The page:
HogansHero said: "People here are confounding a name change and a marketing change. E.g., The Mystery of Edwin Drood remains that title (have a look at the studio 54 playbill); Drood is a shorthand marketing label, just as is Les Misérables/Les Mis/Les Mizetc etc etcAnything can be changed, with the consent of all parties and the proper re-registrations."Up until the 2012 revival, its officially licensed title via Tams Witmark was DROOD. The title has now been changed back to The Mystery of...
interesting. Do I understand then that at this point Tams is again using the full name (for the non first class productions it licenses)?
HogansHero said: "interesting. Do I understand then that at this point Tams is again using the full name (for the non first class productions it licenses)?"Yes, the name has been changed back to The Mystery of Edwin Drood. (A better title imho..."Drood" says nothing)
When the musical "Up" opened at the Uris Theatre (now the Gershwin) in the early '70s, the creative team was sure that theater management was responsible for the show's quick demise. When the show was licensed for subsequent productions, they changed the name to "Up Uris".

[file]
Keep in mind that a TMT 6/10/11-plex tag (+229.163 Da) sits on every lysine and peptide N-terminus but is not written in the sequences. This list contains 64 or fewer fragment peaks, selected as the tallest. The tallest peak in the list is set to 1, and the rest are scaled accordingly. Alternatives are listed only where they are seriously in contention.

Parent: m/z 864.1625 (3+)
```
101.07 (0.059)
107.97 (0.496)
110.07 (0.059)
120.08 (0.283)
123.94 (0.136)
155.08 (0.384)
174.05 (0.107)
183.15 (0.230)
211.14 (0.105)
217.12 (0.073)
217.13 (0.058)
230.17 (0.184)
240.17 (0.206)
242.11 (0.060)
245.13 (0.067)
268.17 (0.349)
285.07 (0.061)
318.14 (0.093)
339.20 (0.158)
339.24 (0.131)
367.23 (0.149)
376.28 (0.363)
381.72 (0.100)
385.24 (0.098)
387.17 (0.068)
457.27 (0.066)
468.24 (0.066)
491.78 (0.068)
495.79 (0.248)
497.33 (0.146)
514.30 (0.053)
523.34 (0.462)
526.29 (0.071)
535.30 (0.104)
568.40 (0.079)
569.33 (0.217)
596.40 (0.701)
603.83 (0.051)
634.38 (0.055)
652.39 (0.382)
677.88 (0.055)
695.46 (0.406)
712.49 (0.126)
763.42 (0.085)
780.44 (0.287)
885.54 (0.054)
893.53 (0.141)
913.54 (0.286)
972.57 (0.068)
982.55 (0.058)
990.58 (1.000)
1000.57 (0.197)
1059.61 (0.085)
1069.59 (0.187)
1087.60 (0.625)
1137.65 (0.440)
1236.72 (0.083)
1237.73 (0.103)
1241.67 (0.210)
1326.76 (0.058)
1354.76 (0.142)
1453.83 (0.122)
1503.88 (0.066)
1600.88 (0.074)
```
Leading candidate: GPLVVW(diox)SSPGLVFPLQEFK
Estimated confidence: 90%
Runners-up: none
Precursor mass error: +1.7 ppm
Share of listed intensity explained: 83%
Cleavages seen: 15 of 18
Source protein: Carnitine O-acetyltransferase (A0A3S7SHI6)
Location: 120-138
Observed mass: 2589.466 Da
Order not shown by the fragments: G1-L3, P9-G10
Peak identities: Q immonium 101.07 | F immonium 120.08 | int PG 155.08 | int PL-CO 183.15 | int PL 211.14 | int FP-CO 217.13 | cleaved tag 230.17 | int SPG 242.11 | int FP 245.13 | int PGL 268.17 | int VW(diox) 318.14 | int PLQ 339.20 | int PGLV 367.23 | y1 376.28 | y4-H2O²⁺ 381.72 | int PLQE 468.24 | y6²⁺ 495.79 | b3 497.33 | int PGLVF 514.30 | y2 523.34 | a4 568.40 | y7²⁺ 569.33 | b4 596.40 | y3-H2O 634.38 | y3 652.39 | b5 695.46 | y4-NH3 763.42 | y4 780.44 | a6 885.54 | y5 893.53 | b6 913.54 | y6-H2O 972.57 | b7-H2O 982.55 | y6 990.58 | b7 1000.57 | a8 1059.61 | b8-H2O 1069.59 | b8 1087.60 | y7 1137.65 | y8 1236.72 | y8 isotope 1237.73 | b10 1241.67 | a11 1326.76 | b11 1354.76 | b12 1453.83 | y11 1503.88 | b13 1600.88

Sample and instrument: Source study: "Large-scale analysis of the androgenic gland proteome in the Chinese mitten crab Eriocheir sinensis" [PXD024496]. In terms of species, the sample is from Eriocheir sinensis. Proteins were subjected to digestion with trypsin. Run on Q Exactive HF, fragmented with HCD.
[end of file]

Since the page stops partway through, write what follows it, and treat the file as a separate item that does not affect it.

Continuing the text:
In-between the New York Musical Theatre Festival in 2005 and it's Off-Broadway run in 2008, "Feeling Electric" was retitled "Next to Normal".Also, one of Stephen Sondheim's show has had numerous titles over the years: The Legendary Mizners, Wise Guys, Gold!, Bounce and then Road Show. But each of those different titles correlated with big changes made to the material.
AADA81 said: "When the musical "Up" opened at the Uris Theatre (now the Gershwin) in the early '70s, the creative team was sure that theater management was responsible for the show's quick demise. When the show was licensed for subsequent productions, they changed the name to "Up Uris"."Not quite true, but the real story is still pretty funny - once they saw the name on the marquee they realised they'd made a mistake, and it was changed to "Via Galactica", which sadly hasn't had any subsequent productions...
Lots of answers here to a question that has not been asked. Hundreds, maybe thousands, of shows have changed their names during the development process, just as scripts have been changed along the way. What's being asked here is about a change after a show has opened, presumably on Broadway.
Another example of a show that's changed its name is The Mad Ones, which was named 'The Unauthorized Autobiography of Samantha Brown' for about 8 years I think, until the 2017 Off-Broadway production, when the authors decided to change its name. Quite the name change, in my opinion (and for the worse, even though the original needed a name change too...)
I remember hearing that The Mystery of Edwin Drood changed its name to move it up in the NY Times abc's (paid alphabetical listing of Broadway shows)(kind of a quaint idea today).Wasn't the musical Sugar renamed Some Like It Hot the Musical for the Tony Curtis tour/revival?